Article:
Clarification

I wanted to clarify the comment I made responding to Danny D’Amours about Ganong. Certain people in economic development circles are crapping on New Brunswick’s manufacturers that are paying lower wages (say in the $8/hr to $12/hour range). They complain that these jobs are not good enough to retain workers in the province and they do not offer wages high enough to provide meaningful contribution to the province’s tax coffers for use on public services.

I don’t want to be one of these people. I respect Ganong and other companies and what they have accomplished over the years. But I do think that over time (not mentioning any specific company), lower wage manufacturing environments – even in rural New Brunswick – will be increasingly squeezed. Squeezed by the high dollar. Squeezed by China and other offshore locations. Squeezed by the fact that an increasing number of blue collar oriented young people are moving away for $20-$50/hour jobs elsewhere in Canada.

Eventually, we will need manufacturers that pay more (less than urban Toronto but more than today) and base their business model on high productivity, niche products, stuff that it is logistically hard to get produced offshore.

And as for government policy, I return to my earlier post. I think governments should be encouraging the growth of manufacturing here that shows an ROI to the public purse (i.e. a demostrated increase in the taxes paid – personal and corporate).

For me, there would be very few cases where I would be supporting government incentives or training grants, etc. for jobs that are on the low end of the wage scale. I understand the political rationale and I am not trying to be callous here – but we do have to get wages up in New Brunswick.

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0 Responses to Clarification

  1. mikel says:

    I don’t think there is any reason to pick on Ganong. What do you think is the cost of living in St. Stephen? It’s right on the border, plus is one of the most beautiful areas of the country.

    And what exactly are they doing? Dipping caramel in chocolate. I imagine their pay is commesurate with what the people are doing and competitive-otherwise they wouldn’t find people.

    But Ganong only needs X number of employees. And unlike other companies they aren’t stretching into virtually every economic field of the province. And I don’t remember any labour strikes at Ganong.

    If the province had a Ganong for every rural riding we probably would have less to talk about. Sabian and Moosehead are also companies that I’ve heard few bad things about. IF there were some kind of way to create those kinds of businesses in rural areas, the economy would be much better off. Instead, places like Pumphouse are getting squeezed by government support of large multinationals.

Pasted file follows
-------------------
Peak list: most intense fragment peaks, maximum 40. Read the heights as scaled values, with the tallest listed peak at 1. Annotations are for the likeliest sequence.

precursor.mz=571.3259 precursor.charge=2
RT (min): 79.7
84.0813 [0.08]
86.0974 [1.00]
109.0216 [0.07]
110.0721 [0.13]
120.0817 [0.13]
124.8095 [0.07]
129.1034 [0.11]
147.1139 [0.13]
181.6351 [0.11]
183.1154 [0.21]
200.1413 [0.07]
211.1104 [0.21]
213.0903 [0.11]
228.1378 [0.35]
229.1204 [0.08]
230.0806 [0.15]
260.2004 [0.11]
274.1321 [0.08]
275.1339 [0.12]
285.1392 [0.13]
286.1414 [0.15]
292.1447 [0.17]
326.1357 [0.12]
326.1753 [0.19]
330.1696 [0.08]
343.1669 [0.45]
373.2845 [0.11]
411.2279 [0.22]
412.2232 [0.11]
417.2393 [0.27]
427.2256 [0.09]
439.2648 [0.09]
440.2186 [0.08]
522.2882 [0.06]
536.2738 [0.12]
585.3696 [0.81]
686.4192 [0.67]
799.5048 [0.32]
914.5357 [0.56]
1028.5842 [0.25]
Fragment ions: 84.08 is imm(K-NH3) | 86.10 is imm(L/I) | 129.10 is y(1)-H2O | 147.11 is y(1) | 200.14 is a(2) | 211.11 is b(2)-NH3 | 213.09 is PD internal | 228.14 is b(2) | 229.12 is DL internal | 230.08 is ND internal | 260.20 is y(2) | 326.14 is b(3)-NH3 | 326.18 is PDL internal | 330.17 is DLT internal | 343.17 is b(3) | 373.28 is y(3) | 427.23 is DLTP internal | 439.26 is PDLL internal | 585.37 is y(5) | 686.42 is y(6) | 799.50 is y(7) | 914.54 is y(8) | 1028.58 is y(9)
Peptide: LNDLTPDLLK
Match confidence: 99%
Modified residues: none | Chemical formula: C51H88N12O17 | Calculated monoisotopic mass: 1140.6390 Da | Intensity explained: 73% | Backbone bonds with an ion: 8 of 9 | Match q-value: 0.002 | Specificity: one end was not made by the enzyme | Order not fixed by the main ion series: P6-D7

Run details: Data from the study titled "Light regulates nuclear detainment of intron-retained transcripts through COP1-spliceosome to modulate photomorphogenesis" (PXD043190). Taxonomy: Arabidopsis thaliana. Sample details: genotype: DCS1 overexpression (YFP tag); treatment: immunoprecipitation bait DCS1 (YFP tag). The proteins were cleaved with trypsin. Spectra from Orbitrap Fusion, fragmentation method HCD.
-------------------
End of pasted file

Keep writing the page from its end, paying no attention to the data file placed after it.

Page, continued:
Companies like Ganong and Sabian are good corporate models. As Ganong has said, the success of their chocolates depends on the water supply, which means they will ensure nothing happens to it.

    Mid sized companies, particularly from the area, and dependant on the resources, are usually not bad, depending HOW they are dependant. Irvings have a pulp mill, so they need pulp, so they work to ensure they can get as many trees as possible.

    It’s a question of size. Now that Irving is selling nationally, their thirst for pulp is unlimited, which is obviously a problem when you live in a small province with only so much forest. When Ganong starts telling St.Stepheners to stop using water because they need it, thats when you have a problem (or if the water situation is something other than what I’ve heard).

    But for salaries, just for fun I went to MLS to look at homes. First one- a fixer upper selling for 20,000. That’s TWENTY thousand dollars. That’s a home price for almost what we put as a down payment!

    $35,000 got you a horking huge house. Thats a mortgage of, geez, its so small I don’t even know how to calculate it. That’s what…$500 bucks a month for a mortgage?

    That’s dirt cheap living. For that amount, like I’ve said, if you have half a brain, you can add fifteen grand to that to completely solarize and wind power your home so that you have NO utility payments. That’s fifty grand. That’s about $250 a month if you want to go 25 years!

    Thats EXACTLY why if there were workers and resources, companies would LOVE to be in rural areas and why it takes a lot of political work to force people to cities.